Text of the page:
ATLANTA | Jack Kingston and Karen Handel announced Wednesday that they are putting the criticism of recent months behind them and are now on the same side in working to defeat Democrat Michelle Nunn and take Republican control of the U.S. Senate.
Handel’s endorsement of Kingston for U.S. Senate came the same day the U.S. Chamber of Commerce announced it is airing television ads on his behalf featuring University of Georgia football legend Herschel Walker.
Handel, who came in third behind Kingston and frontrunner David Perdue, said she didn’t know Kingston well before the campaign, but had grown to admire him for his integrity and fighting spirit. Plus, she was impressed that the First District he has represented for 22 years in Congress turned out heavily to give him 74 percent of the May 20 vote ‑ a margin most observers say cost Handel a spot in the Republican runoff for Senate.
“That is one outstanding job-approval rating,” she said.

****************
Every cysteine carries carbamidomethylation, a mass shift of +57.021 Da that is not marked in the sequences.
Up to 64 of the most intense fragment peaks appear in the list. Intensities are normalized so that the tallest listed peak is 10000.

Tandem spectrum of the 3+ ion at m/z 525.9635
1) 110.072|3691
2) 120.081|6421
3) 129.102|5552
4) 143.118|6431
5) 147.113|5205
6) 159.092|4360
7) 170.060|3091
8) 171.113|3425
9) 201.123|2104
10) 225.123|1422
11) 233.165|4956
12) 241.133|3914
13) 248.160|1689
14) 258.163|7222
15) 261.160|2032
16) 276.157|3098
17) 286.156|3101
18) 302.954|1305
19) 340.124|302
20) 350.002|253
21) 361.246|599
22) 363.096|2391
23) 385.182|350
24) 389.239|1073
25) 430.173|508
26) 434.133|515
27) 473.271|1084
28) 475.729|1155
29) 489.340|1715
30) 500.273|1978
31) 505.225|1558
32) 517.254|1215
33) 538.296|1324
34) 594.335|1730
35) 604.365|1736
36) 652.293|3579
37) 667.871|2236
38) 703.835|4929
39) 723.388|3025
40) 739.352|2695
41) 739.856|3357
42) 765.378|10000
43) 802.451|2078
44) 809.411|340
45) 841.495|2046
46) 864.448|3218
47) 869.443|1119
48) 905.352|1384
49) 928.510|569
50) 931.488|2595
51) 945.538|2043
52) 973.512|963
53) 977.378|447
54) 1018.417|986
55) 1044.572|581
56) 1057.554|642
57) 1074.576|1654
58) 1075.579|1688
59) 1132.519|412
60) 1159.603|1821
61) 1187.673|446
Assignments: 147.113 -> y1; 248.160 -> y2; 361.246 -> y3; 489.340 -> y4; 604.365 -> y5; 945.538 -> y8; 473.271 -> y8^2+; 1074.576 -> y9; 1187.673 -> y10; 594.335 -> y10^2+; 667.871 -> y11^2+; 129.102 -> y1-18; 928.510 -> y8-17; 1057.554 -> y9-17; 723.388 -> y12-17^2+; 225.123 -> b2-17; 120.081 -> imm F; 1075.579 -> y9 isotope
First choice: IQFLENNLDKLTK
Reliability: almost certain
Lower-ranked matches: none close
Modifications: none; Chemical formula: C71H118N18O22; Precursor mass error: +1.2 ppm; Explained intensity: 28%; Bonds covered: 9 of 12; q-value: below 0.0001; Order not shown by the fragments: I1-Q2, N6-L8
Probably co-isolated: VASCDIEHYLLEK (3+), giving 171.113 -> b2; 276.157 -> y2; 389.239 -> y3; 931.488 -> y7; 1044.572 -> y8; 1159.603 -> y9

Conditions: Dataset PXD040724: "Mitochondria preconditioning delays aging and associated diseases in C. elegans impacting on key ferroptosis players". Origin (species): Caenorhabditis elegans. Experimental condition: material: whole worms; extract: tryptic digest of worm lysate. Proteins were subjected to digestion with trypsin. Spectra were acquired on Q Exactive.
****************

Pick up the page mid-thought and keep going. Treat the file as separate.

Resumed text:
While all primary election results for the May 2014 Primary were certified as official Friday, one race hung in the balance awaiting a recount until Tuesday.
In the race for Decatur County Commissioner District Four on the Republican ballot, Decatur County election officials held a recount Tuesday at 11 a.m. The recount confirmed the initial results last Tuesday to be valid.
In last week’s results, Republican candidate Joe Putnal beat Ted Snell by three votes. With a 19 percent voter turnout, Putnal got 192 votes compared to Snell’s 189.
Snell filed for a recount, as Georgia law allows them when there is less than one percent difference in results.
The results Tuesday during the recount showed identical results with Putnal winning the Republican ticket by three votes. Putnal will campaign against Democrat Rusty Davis for the District 4 seat during the general election in November.
“The outcome was the same as I expected it would be but I did ask for a recount,” Snell said after Tuesday’s new results. “I want to thank everyone who participated in the process. It’s just a shame that only 19 percent of the people who were eligible to vote in Decatur County took that privilege.”